beat an incumbent Democratic senator. (Mr. Gardner lost his re-election bid in 2020.)

Unlike Mr. Gardner, Mr. O’Dea, who made his fortune in the construction business, is a first-time candidate. But his campaign “has been brilliant,” says a Democratic political consultant who asks not to be named. The RealClearPolitics average has Mr. Bennet up 8.6 points. But he’s below 50%, and an August survey from the Republican Attorneys General Association found the candidates tied.

Energy is a flashpoint.

Gale Norton,

a former state attorney general and U.S. interior secretary, says oil and gas production has brought “great growth for Colorado’s economy” and Mr. O’Dea’s “defense of that will be very helpful.” The nominee regularly rings that bell: “You can’t shut off the grid that we have before you have one ready to replace it,” he says. Racing for the middle, however, he adds, “I believe in wind, solar, nuclear, all those things.”

Sen. Michael Bennet speaks during a Senate Finance Committee hearing in Washington, May 12, 2021.


Susan Walsh/Associated Press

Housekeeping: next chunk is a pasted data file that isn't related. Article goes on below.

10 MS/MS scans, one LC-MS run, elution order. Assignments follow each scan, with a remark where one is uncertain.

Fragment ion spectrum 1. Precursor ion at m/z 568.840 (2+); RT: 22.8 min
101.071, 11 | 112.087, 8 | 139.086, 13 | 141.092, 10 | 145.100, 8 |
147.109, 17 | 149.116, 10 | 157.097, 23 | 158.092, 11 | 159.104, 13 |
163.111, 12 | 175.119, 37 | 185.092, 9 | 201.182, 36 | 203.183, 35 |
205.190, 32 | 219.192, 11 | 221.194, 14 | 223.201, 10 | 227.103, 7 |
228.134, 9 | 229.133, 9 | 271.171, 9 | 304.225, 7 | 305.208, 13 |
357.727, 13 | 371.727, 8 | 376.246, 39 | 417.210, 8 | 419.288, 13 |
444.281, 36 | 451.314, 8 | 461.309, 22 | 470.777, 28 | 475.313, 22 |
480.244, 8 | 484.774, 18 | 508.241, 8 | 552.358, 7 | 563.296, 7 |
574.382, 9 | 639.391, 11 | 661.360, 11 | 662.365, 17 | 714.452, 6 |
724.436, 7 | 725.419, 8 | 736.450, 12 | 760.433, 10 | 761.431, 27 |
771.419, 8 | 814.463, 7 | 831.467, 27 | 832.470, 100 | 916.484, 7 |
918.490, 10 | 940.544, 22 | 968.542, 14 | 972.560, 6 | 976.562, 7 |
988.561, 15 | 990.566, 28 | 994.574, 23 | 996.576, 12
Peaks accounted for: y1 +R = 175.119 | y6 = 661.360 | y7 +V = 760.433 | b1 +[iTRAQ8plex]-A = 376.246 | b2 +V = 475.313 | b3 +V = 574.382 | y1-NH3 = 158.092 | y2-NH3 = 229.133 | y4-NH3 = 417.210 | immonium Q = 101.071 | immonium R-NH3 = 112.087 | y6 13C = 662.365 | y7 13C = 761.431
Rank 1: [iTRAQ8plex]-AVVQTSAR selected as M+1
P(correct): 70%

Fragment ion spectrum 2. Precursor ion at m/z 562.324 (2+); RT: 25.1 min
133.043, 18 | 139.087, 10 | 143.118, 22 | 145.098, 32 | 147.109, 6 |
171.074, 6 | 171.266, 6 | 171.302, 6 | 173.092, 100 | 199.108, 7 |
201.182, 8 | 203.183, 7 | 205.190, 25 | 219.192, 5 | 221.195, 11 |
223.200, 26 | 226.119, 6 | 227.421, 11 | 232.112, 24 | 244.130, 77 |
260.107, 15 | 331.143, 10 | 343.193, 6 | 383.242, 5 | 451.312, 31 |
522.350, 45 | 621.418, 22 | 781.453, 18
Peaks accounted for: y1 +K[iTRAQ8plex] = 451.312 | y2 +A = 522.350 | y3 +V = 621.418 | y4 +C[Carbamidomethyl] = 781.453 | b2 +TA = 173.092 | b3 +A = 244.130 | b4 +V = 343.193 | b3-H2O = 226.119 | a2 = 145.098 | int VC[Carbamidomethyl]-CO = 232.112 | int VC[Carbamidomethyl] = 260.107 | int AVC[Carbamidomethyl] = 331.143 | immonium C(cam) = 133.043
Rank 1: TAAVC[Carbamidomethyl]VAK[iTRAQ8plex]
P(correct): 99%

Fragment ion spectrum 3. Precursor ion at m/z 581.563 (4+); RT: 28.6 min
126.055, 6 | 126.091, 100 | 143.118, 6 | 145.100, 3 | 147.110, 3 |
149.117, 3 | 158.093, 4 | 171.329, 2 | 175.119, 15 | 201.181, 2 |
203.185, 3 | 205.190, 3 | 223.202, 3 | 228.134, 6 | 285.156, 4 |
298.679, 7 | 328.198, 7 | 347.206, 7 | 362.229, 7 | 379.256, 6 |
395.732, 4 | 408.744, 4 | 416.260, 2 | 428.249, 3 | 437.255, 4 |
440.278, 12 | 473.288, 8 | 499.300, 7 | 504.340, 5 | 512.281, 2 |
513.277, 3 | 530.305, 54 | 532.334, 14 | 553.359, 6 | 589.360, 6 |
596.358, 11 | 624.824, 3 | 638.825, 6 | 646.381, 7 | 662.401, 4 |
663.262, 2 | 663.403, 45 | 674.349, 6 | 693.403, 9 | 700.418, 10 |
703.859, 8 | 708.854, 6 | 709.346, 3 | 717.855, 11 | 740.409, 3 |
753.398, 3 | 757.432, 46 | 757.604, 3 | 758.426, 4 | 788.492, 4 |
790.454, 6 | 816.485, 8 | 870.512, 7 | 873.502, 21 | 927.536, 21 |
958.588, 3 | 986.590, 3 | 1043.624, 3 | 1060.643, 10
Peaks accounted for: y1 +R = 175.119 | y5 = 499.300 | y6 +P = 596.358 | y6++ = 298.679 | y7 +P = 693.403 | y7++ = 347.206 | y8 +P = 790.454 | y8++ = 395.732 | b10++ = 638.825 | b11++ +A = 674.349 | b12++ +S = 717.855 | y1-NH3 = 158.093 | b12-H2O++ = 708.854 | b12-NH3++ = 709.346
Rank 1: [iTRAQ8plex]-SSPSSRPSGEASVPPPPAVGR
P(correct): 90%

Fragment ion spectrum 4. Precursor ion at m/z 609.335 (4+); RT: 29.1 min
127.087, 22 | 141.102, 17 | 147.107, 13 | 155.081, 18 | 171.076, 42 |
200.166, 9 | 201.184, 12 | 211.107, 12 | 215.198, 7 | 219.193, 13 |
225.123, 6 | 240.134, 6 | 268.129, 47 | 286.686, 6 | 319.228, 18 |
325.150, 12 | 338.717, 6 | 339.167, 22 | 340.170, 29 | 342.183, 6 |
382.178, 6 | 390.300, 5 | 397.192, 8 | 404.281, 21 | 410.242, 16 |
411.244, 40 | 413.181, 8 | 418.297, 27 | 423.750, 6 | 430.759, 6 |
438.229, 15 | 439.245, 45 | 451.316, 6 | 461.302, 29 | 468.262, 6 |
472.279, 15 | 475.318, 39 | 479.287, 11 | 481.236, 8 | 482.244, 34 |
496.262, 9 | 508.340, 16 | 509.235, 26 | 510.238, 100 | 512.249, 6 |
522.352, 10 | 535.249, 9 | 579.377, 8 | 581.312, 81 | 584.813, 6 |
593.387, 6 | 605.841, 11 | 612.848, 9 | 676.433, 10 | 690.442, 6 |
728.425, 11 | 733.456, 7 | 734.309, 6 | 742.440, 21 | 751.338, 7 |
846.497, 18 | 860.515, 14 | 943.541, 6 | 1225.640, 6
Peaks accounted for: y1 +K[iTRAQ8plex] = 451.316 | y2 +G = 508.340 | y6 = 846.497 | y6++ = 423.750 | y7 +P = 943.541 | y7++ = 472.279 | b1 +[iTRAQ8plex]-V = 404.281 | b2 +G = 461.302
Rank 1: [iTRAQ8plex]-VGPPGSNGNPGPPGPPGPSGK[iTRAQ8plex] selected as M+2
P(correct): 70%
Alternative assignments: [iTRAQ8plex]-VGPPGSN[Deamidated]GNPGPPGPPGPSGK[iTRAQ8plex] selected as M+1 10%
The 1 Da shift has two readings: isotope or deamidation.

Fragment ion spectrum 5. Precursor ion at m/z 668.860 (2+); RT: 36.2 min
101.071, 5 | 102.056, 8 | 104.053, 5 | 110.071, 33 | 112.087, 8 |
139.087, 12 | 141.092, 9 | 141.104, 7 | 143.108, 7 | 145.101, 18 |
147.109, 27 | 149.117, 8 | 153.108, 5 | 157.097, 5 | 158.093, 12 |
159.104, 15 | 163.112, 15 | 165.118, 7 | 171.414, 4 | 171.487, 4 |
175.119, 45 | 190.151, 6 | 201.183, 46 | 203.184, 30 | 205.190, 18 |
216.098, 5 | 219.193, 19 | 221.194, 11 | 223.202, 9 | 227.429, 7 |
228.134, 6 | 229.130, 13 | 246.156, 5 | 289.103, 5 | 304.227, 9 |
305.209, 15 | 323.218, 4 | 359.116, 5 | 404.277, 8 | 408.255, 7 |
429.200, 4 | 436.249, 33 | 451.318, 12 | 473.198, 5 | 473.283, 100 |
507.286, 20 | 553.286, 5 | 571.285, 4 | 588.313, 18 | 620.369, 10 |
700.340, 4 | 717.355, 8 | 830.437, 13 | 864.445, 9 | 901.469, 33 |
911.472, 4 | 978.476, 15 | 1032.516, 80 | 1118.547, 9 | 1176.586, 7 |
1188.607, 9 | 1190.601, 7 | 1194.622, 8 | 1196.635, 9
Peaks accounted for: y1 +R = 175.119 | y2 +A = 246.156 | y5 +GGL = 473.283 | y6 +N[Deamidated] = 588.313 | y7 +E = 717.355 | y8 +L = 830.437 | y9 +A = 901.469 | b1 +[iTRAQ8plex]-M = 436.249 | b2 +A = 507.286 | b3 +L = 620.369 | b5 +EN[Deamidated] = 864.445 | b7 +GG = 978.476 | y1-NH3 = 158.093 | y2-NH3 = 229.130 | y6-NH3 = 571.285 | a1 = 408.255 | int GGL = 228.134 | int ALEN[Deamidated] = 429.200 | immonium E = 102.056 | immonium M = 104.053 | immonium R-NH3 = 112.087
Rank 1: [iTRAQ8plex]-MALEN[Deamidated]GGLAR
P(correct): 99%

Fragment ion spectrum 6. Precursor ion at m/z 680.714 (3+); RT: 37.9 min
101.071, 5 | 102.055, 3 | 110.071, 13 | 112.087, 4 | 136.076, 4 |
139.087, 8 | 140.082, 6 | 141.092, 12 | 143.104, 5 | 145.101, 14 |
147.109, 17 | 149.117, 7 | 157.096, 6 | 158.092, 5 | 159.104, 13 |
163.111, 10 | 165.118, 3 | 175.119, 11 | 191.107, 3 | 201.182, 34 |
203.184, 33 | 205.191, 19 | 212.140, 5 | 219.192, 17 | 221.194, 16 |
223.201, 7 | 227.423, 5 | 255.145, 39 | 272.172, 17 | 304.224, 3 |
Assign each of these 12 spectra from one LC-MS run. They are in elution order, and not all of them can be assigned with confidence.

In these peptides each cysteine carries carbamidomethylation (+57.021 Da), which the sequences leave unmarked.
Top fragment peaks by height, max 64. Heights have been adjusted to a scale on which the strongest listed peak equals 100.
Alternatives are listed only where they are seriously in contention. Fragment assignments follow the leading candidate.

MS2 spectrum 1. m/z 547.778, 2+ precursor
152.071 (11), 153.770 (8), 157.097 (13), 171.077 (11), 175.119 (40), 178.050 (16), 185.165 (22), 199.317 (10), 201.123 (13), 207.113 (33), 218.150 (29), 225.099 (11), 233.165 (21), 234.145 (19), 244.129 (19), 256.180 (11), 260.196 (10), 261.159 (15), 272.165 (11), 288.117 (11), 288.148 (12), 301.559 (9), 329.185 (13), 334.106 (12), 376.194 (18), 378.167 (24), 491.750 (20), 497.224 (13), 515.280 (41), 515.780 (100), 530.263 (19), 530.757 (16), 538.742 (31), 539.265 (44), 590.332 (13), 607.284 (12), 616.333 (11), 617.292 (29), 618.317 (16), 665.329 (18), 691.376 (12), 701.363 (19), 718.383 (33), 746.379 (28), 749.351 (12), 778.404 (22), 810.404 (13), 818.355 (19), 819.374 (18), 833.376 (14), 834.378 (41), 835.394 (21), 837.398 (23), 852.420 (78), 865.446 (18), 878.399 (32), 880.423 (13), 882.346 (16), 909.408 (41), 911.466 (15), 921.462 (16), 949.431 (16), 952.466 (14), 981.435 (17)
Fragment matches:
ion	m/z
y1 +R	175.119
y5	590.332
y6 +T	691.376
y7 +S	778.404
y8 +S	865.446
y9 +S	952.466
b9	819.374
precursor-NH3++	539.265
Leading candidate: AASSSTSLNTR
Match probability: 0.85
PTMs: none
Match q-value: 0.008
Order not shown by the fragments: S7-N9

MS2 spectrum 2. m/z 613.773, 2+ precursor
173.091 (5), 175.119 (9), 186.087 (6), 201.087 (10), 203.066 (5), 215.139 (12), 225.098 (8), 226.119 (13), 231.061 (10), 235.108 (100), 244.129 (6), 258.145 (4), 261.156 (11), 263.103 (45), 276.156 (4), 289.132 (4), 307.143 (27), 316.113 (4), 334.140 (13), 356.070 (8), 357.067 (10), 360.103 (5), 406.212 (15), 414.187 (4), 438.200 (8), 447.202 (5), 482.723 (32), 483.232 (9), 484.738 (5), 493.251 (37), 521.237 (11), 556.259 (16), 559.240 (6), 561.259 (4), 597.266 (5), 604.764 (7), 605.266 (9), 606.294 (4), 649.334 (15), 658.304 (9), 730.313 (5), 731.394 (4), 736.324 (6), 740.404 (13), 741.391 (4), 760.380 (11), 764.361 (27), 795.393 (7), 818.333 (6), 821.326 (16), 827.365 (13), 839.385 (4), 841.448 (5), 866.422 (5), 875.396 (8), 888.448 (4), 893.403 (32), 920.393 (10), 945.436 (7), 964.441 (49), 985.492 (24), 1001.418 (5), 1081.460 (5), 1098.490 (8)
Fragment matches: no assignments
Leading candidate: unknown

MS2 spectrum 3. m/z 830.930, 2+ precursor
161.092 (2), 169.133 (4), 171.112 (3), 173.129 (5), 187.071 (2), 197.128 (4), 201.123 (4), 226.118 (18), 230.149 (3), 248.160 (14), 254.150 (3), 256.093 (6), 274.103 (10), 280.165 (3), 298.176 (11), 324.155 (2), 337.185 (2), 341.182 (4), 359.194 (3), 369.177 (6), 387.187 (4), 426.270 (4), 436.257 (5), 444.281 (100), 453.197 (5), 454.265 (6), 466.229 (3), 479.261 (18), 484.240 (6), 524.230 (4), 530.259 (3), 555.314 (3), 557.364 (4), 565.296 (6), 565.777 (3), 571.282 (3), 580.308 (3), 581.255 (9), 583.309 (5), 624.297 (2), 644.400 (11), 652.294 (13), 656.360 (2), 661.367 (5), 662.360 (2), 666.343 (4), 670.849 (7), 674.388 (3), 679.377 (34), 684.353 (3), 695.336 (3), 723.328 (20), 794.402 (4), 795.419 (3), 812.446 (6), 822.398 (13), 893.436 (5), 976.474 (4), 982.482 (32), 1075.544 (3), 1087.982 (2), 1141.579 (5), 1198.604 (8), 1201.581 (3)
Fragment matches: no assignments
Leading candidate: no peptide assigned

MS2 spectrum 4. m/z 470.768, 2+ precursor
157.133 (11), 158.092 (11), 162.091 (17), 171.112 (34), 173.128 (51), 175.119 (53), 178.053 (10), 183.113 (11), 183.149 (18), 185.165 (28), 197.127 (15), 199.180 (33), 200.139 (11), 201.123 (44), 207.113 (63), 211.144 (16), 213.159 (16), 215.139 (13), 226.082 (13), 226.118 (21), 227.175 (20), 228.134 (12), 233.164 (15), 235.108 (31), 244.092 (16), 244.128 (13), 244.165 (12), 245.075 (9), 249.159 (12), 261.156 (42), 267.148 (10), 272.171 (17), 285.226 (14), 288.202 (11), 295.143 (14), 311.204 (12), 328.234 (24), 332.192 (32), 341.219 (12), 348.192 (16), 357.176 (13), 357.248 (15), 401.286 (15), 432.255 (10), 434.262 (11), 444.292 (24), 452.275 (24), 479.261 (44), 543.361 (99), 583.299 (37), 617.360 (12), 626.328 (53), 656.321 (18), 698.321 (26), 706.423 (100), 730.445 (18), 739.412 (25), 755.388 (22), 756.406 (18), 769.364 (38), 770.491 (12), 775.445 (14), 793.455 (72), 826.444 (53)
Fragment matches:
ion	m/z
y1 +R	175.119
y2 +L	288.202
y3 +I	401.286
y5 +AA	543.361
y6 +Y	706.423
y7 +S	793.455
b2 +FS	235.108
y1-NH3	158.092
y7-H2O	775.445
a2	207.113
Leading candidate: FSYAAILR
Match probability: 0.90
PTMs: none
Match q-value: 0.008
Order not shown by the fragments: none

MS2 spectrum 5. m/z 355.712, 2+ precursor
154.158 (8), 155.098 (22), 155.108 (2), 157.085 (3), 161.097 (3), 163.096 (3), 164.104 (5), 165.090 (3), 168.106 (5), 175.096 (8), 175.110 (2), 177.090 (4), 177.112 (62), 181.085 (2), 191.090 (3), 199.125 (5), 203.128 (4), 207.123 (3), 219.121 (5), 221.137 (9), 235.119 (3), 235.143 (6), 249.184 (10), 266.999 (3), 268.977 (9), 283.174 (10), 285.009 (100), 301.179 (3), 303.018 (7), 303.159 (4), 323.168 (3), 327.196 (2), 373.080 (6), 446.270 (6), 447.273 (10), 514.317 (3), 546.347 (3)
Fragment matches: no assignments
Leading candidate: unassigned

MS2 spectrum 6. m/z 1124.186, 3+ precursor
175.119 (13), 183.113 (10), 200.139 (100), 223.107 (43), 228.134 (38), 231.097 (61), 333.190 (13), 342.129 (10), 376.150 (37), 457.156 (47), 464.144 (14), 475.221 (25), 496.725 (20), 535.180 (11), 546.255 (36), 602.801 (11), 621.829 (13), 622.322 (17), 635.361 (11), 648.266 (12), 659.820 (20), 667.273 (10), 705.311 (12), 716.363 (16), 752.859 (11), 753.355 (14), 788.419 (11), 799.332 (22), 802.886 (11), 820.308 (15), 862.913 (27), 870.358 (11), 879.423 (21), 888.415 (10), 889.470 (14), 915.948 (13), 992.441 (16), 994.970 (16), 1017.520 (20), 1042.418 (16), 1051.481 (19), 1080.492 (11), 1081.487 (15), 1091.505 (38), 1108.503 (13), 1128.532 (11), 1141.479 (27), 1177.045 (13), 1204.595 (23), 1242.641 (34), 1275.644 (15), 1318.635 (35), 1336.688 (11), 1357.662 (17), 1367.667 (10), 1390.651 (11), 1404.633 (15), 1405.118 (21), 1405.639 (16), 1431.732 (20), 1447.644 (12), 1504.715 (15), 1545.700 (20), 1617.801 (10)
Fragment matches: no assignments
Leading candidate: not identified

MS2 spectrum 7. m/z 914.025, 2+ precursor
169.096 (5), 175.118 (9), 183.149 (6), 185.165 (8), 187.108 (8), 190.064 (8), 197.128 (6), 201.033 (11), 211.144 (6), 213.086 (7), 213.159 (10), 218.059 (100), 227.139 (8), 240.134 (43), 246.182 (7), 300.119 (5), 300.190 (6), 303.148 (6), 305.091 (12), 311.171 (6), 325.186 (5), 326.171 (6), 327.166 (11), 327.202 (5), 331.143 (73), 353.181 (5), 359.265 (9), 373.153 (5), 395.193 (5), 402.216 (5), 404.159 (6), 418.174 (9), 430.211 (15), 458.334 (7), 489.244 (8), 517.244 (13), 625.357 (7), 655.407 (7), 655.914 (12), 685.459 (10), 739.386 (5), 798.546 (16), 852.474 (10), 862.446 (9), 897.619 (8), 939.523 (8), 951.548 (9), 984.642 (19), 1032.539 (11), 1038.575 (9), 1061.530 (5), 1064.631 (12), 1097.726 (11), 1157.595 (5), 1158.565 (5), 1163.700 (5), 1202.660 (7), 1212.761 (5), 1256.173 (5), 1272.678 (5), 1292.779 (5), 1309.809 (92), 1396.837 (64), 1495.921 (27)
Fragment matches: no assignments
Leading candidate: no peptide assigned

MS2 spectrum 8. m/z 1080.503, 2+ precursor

Mr. Bennet has been cagey, attempting to separate himself from environmental extremists. Asked about electric cars, he generally approves but says, “I do not want the Chinese, or Beijing is a better way of saying it, to own the electric-car industry in the 21st century.”

Mr. O’Dea endorses legal abortion, largely neutralizing that hot-button issue. “I think for the first five months, that decision belongs between a woman and her doctor,” he says, and that was his line in the primary too. “I think the late-term thing is outrageous on demand, and that’s where Bennet is.”

Democratic groups spent more than $4 million promoting Mr. O’Dea’s Trump-supporting primary opponent,

Ron Hanks,

with ads attacking Mr. O’Dea as a pro-abortion moderate. That complicates efforts to call him an extremist now. “I’ve seen [Mr. O’Dea] win people over, even though abortion is . . . such a divisive issue,” says